Tuesday, October 27, 2020

Schools ban singing ‘Happy Birthday’ in class

Schools ban singing 'Happy Birthday' in class

Schoolchildren can no longer sing “Happy Birthday” in class over fears of potentially spreading the coronavirus. In some schools, pupils are now told to listen to the song while their teachers play a video on YouTube or hum to the tune instead of actually singing.

According to Cambridge parent campaign group UsForThem, a number of schools across the UK have started to impose this rule. Singing is said to leave droplets in surrounding air which means this could lead to individuals spreading the virus when they open their mouths.

In the same light, birthday cakes brought into school have also been banned as part of stringent measures to keep the virus from spreading. Although singing “Happy Birthday” has not been banned in all schools, people are now banned from singing in churches as well as pubs

The Department of Education said there is no official ban on singing in schools but they are leaving it up to the schools to decide if children would be allowed to sing around other classmates. As it is, official guidelines state that the playing of instruments as well as singing in groups are only allowed to take place outdoors, the Mirror wrote.

UsForThem co-chair Christine Brett says the ban on singing is just one of the many concerning measures being implemented in schools. Some have even made children sit or stand back to back when playing and talking to one another.

With the cold months coming in, young children are even more vulnerable as they are forced to sit and endure freezing temperatures as government guidelines require windows to be kept open to reduce virus spread. Parents have complained that their children come home in tears and with blue skin from spending the day in their freezing classroom. Some say their teachers have asked children to wear layered clothing as coats are banned from being worn indoors.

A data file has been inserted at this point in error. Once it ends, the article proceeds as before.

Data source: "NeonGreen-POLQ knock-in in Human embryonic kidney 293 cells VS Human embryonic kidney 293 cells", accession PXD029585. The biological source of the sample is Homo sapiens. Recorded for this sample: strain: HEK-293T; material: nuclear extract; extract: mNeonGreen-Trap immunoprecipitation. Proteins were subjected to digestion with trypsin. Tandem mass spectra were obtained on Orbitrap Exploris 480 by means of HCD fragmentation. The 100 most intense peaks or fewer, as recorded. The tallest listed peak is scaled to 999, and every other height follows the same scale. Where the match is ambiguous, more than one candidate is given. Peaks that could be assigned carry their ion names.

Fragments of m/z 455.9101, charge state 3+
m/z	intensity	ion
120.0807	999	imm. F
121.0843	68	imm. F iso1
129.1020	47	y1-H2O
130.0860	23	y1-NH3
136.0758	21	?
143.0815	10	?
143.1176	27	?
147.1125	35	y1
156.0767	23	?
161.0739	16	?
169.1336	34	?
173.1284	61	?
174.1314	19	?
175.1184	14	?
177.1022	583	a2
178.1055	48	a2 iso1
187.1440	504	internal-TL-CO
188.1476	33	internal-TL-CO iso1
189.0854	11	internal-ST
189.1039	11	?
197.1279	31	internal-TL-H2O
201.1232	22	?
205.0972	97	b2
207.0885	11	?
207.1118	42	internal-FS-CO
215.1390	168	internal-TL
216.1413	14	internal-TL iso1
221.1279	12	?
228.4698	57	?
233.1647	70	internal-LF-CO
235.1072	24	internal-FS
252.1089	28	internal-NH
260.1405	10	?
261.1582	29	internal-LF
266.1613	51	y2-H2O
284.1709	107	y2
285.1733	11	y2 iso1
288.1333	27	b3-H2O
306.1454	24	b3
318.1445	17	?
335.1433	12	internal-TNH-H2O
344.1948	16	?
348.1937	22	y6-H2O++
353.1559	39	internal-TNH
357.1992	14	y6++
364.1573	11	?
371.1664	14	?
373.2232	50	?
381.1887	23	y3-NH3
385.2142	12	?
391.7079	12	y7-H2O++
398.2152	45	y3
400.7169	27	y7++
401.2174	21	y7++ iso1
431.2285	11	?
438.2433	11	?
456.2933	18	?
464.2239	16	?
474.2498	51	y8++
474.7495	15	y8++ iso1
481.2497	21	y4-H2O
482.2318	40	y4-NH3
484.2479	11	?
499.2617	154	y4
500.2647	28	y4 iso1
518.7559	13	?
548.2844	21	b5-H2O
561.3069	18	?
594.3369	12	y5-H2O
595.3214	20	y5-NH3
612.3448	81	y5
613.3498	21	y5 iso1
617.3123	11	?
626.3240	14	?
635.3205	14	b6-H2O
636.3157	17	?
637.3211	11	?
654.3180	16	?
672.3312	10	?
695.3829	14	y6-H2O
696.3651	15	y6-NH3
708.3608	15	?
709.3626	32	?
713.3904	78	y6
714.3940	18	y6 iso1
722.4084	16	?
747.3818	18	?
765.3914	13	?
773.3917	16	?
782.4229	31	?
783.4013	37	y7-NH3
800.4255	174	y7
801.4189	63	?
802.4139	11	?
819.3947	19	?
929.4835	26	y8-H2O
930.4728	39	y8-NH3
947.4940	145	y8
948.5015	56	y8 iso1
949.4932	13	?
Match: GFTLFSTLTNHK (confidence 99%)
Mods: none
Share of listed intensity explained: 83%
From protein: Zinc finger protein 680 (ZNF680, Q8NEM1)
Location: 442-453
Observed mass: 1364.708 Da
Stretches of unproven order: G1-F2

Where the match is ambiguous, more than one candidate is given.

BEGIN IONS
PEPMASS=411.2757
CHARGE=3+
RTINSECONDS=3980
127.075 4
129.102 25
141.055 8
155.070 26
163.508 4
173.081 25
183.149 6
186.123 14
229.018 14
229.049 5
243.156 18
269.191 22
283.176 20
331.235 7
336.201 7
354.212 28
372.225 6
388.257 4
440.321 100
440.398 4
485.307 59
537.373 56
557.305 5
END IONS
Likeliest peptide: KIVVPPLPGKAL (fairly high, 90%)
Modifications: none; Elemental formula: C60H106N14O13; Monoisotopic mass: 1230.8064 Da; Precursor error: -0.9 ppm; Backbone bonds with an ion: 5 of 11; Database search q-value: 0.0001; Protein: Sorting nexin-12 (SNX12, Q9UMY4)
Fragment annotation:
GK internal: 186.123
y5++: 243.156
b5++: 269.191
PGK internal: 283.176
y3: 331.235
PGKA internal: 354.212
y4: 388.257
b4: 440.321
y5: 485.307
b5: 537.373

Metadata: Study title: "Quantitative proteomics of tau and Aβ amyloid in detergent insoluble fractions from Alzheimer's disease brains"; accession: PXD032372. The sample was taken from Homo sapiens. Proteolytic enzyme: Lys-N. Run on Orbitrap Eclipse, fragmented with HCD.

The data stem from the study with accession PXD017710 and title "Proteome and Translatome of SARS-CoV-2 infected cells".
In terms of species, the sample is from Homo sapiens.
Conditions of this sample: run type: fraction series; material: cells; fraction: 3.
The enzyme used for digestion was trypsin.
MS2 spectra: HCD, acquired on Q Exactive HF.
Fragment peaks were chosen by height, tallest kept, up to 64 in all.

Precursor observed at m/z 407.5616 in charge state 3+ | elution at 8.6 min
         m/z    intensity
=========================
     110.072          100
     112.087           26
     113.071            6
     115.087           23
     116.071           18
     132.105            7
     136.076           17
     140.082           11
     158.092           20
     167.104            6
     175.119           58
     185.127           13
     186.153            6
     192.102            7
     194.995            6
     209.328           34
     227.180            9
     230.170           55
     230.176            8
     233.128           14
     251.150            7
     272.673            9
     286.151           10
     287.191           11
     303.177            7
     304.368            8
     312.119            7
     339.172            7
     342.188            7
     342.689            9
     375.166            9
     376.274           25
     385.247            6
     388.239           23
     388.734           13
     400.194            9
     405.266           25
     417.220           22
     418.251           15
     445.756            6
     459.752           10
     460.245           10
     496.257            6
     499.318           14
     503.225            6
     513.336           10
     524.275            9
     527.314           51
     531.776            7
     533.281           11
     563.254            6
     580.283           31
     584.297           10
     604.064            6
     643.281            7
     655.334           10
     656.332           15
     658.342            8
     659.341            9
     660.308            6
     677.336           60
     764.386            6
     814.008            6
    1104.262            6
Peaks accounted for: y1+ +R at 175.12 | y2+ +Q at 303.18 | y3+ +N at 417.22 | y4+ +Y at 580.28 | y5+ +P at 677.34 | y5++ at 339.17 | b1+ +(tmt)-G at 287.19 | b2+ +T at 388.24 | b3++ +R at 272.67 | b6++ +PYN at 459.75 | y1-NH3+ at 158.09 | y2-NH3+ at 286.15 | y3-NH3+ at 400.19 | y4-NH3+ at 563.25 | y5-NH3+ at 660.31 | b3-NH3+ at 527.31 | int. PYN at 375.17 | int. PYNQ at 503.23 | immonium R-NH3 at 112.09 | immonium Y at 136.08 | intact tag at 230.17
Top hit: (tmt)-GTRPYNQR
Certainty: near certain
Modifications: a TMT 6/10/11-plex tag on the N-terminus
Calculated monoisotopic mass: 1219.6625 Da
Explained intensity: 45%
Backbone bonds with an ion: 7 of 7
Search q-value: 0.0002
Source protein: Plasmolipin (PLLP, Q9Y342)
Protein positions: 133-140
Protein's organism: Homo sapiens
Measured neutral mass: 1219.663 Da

School life has proven to be difficult for younger learners since classes opened in September. Play activities have been limited and children are kept in age group bubbles while others complain of limited access to toilets and water.

Many parents have been angered by these new rules especially for those who have kids going to school for the first time. A number of first time parents expecting to see their children participating in school programs are raging after some have announced the cancellation of school Christmas Nativity plays and similar activities.

For young children, the icing on every birthday party is when the people start singing happy birthday and then the celebrant gets to make a wish before blowing the candle on the cake. But Australia’s National Health and Medical Research Council (NHMRC) found this unhygienic and therefore banned candle blowing on shared birthday cakes. Really now?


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